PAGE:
I met Walker on the Middlesmoor estate in Upper Nidderdale, along with Stephen Ramsden who owns the 5,500-acre estate with brother Ben; it comprises farm tenancies and a grouse moor. The estate was bought by their great-grandfather, a businessman who made his money in the Manchester collieries, for its sporting prospects.
On a beautiful, sunshine and showers autumn Dales day, Ramsden drove us up a farm track towards Scar House Reservoir. As the track took a sharp, steep right and started to test the truck’s suspension, the odd cock grouse just coming into winter plumage scurried off ahead into the cover of heather. Ramsden parked us up at a vista overlooking Scar House. Walker had been explaining the significance of this landscape to the water industry: 45% of Yorkshire Water’s supply comes from these uplands and the one catchment we were now in accounts for 10% of their daily needs. If the moors are in poor condition and the peat erodes and enters the water supply, it colours it. This is not just a cosmetic concern – the peat combines with chlorine to form carcinogenic compounds and the water companies have to spend a small fortune to remove them. It makes far
more sense to address the problem at the top of the hill – hence the extensive investment in moorland restoration by the utility companies along the Pennine spine.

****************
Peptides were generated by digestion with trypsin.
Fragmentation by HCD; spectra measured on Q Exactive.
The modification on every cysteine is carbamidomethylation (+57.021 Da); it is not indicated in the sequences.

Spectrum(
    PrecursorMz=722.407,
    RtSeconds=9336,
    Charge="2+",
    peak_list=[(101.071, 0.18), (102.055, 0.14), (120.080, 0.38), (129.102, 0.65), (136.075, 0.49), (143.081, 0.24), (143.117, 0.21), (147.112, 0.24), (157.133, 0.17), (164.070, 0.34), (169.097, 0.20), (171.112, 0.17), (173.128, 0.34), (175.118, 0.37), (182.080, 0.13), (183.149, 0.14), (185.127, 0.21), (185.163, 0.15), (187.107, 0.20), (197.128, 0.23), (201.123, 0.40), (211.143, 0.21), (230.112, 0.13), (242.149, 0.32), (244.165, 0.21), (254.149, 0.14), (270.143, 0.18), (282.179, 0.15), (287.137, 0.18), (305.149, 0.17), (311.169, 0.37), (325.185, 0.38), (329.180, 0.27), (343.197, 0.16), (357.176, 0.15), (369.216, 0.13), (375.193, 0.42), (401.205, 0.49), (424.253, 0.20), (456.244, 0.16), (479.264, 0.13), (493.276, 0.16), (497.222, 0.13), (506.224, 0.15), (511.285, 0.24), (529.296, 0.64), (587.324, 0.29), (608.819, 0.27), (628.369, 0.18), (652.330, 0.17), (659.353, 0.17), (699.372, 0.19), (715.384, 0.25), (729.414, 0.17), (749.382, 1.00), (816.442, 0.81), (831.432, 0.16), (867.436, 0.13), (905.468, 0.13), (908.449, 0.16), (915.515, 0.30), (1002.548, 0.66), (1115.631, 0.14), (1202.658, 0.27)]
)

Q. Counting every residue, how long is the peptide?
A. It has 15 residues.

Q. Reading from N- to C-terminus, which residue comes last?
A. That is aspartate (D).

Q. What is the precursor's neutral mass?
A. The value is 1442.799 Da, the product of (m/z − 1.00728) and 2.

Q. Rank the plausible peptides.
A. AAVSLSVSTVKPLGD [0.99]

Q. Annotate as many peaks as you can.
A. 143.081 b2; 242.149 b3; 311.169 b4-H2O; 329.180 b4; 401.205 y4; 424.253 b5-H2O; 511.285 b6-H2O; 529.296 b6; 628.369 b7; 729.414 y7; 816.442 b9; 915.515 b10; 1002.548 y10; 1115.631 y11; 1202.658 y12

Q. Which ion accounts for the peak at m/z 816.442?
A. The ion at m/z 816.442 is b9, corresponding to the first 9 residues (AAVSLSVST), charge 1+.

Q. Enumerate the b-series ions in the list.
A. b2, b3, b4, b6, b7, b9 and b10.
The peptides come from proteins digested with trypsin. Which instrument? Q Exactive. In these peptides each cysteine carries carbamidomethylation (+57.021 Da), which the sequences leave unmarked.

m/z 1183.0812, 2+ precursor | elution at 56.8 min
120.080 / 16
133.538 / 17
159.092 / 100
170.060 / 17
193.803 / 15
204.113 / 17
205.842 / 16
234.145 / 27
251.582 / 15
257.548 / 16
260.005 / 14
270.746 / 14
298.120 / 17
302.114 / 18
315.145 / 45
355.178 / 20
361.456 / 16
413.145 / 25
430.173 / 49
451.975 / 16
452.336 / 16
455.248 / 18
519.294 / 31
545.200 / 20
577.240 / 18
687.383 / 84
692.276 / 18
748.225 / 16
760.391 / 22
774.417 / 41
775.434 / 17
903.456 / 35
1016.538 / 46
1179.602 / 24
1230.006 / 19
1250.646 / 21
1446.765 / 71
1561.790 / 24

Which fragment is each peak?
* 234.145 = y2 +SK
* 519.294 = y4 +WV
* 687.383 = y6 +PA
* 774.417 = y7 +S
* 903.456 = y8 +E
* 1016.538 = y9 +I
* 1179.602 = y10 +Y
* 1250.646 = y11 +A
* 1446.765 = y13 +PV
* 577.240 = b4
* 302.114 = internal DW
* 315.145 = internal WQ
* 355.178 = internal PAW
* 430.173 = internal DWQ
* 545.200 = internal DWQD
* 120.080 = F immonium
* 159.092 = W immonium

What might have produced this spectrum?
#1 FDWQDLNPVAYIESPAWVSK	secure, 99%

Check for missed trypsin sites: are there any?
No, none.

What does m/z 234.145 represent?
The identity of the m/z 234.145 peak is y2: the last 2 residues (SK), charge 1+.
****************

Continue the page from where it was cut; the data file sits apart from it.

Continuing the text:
This was significant also in that it was one of three experimental sites investigating the effects of heather burning and cutting on water quality and other aspects of moorland management. The first phase, a five-year project, is being funded by Defra and is the most extensive yet to investigate these factors.
We climbed out of the truck and looked out across the Dales scene. The farms with their “40 miles of dry-stone walls” (Ramsden had all the estate statistics at his fingertips) leading up to the marginal land and then the grouse moors themselves. “It is getting that balance right, between getting the farmers an income and getting the shooters an income,” says Ramsden. “Because, at the end of the day, there are about 30 farmers in Nidderdale and about 12 or 13 gamekeepers. So those 40-plus people are looking after all this landscape that we see in front of us and they have been doing it for two or three generations.
“Without the Middlesmoor shooting, the Middlesmoor pub would have long gone. A hundred years ago this village had 120 people in it. Today, it is around 40. It used to have two pubs and three shops, now it is down to one pub. Community is a very big issue to me. It is paramount,” says Ramsden.